Night Song


1h 42m 1948
Night Song

Brief Synopsis

A socialite pretends to be blind to win the love of a blind concert pianist.

Film Details

Also Known As
Counterpoint, Memory of Love
Genre
Romance
Drama
Music
Release Date
Jan 1948
Premiere Information
World premiere in San Francisco: 20 Jan 1948
Production Company
RKO Radio Pictures, Inc.
Distribution Company
RKO Radio Pictures, Inc.
Country
United States
Location
Lake Arrowhead, California, United States; New York City, New York, United States; San Francisco, California, United States; Trancas Beach, California, United States

Technical Specs

Duration
1h 42m
Sound
Mono (RCA Sound System)
Color
Black and White
Theatrical Aspect Ratio
1.37 : 1
Film Length
9,194ft

Synopsis

While slumming with friends at Chez Mamie, a San Francisco nightclub, socialite Cathy Mallory becomes entranced by the original piano playing of Dan Evans. Assuming that Cathy feels only pity for him, the blind and bitter Dan drives her away with insults. Despite Dan's rebuff, Cathy's preoccupation with the musician grows, and she returns to Chez Mamie a few nights later, but learns from Chick Morgan, the club's band leader and Dan's best friend, that he has quit. Though sympathetic, Chick explains to Cathy that Dan, who has been blind for a year and a half, is not interested in romancing a rich, sighted woman. Determined to help and nurture Dan, the music-loving Cathy arranges to "bump" into him and Chick on the beach and pretends to be a blind woman named Mary Willey. As Mary, Cathy asks Dan to teach her how to play the piano and invites him to her home. Then on Chick's advice, Cathy rents a "clean but crummy" apartment with her longtime companion, Mrs. Willey, and pretends to be poor. Later, after Cathy, Mrs. Willey and Dan spend an enjoyable evening out, Dan invites them to his and Chick's apartment. There Dan begins to open up to Cathy and tells her that he became blind after a drunk driver crashed into the soda shop where he was eating and caused the window glass to cut his eyes. Touched by Cathy's gentleness, Dan finally finds the courage to resume work on the piano concerto he started composing before the accident. When Chick later tells Cathy that Dan's blindness might be cured by an operation performed by a New York specialist, but that he will never accept "charity," Cathy decides to sponsor a music writing contest with a $5,000 first prize, confident that Dan's concerto will win. As hoped, the contest inspires Dan to overcome all of his insecurities and complete his concerto. Dan, Cathy, Mrs. Willey and Chick then relax together at a lake resort, and Dan thanks Cathy for encouraging him. Later, on Christmas Eve, Cathy informs Dan that he has won the contest and that world famous pianist Artur Rubinstein, one of the judges, will be performing his concerto at Carnegie Hall in the spring. While Cathy anxiously waits in San Francisco, Dan goes to New York with Chick for his operation. The surgery is a success, but the seeing Dan has mixed feelings about the blind Cathy and refuses to write or talk to her. Concerned, Cathy goes to New York and decides to present herself to Dan as the contest's sponsor. Although the much-toasted Dan is soon entranced by the rich and sophisticated Cathy Mallory, he admits to her that he is still thinking about the blind woman he left in San Francisco. Hopeful that Dan will eventually recognize his love for "Mary," Cathy refuses to reveal her impersonation to him. Then, while listening to the first performance of his concerto, Dan finds himself recalling his days with "Mary" and tells Chick that they are taking the next train to San Francisco. Flying there, Cathy arrives at "Mary's" old apartment ahead of Dan, and greets the surprised and overjoyed composer with a kiss.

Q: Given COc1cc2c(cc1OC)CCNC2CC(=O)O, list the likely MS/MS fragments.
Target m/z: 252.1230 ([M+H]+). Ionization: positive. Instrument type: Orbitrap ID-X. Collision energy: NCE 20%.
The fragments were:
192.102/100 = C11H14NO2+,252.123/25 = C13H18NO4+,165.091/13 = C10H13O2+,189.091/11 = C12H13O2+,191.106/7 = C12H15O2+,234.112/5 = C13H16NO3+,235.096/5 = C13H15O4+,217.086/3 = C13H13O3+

Film Details

Also Known As
Counterpoint, Memory of Love
Genre
Romance
Drama
Music
Release Date
Jan 1948
Premiere Information
World premiere in San Francisco: 20 Jan 1948
Production Company
RKO Radio Pictures, Inc.
Distribution Company
RKO Radio Pictures, Inc.
Country
United States
Location
Lake Arrowhead, California, United States; New York City, New York, United States; San Francisco, California, United States; Trancas Beach, California, United States

Technical Specs

Duration
1h 42m
Sound
Mono (RCA Sound System)
Color
Black and White
Theatrical Aspect Ratio
1.37 : 1
Film Length
9,194ft

Articles

Night Song


Night Song (1947) is an improbable piece of romantic hokum about embittered blind composer Dan (Dana Andrews) and the wealthy music lover Cathy (Merle Oberon), who pretends to be blind and poor in order to get close to him. The movie gets even more melodramatic when Dan wins the music prize that Cathy sponsors, uses the money for an operation to get his sight back, and woos his benefactress. But Night Song has elements that lift it above mere soap opera level: elegant production values, the wit and astringency of the performances by Ethel Barrymore and Hoagy Carmichael, and the playing of piano virtuoso Artur Rubinstein and the New York Philharmonic under the baton of Eugene Ormandy.

Oberon had been an international star since the mid-1930s, thanks to her exotic beauty and to her movie mogul husband, Hungarian-born producer Alexander Korda. By the mid-1940s, Oberon, now in her thirties, was divorced from Korda. She was freelancing at various studios, and her stardom had begun to fade. Night Song, made at RKO, was her only 1947 release. Co-star Dana Andrews's breakthrough film was Laura (1944), and he'd recently scored a major hit as the aviator returning to civilian life in The Best Years of our Lives (1946). As a result, Andrews got top billing.

Both Ethel Barrymore and Hoagy Carmichael were also recent movie stars, though both had had distinguished careers in other areas. Barrymore had made an occasional film starting in the silent era, but had primarily worked on the stage. It was not until she retired from the theater in 1944 that she moved to Hollywood and dedicated herself to working in the movies, where she was handsomely paid and could be counted on to add class to a film. In Night Song, Barrymore plays Miss Willey, Cathy's aunt and confidante, who gets some of the best lines in the film, such as "My heart's an old wastepaper basket, filled with unpaid bills and paperback novels" uttered in her distinctively husky voice. Barrymore biographer James Kotsilibas-Davis writes that she was paid "her customary $100,000" for the film, and that she and Oberon had the two best dressing rooms on the lot, "which reportedly peeved Maestro Eugene Ormandy."

Carmichael was a popular composer, pianist and singer, best known for the pop standard "Stardust." Beginning with To Have and Have Not (1944), Carmichael acted in films, usually playing a laid-back musician, not a stretch for the affable Carmichael. In Night Song, he plays Dan's sidekick, and plays and sings a nonsense ditty he composed, "Who Killed 'Er."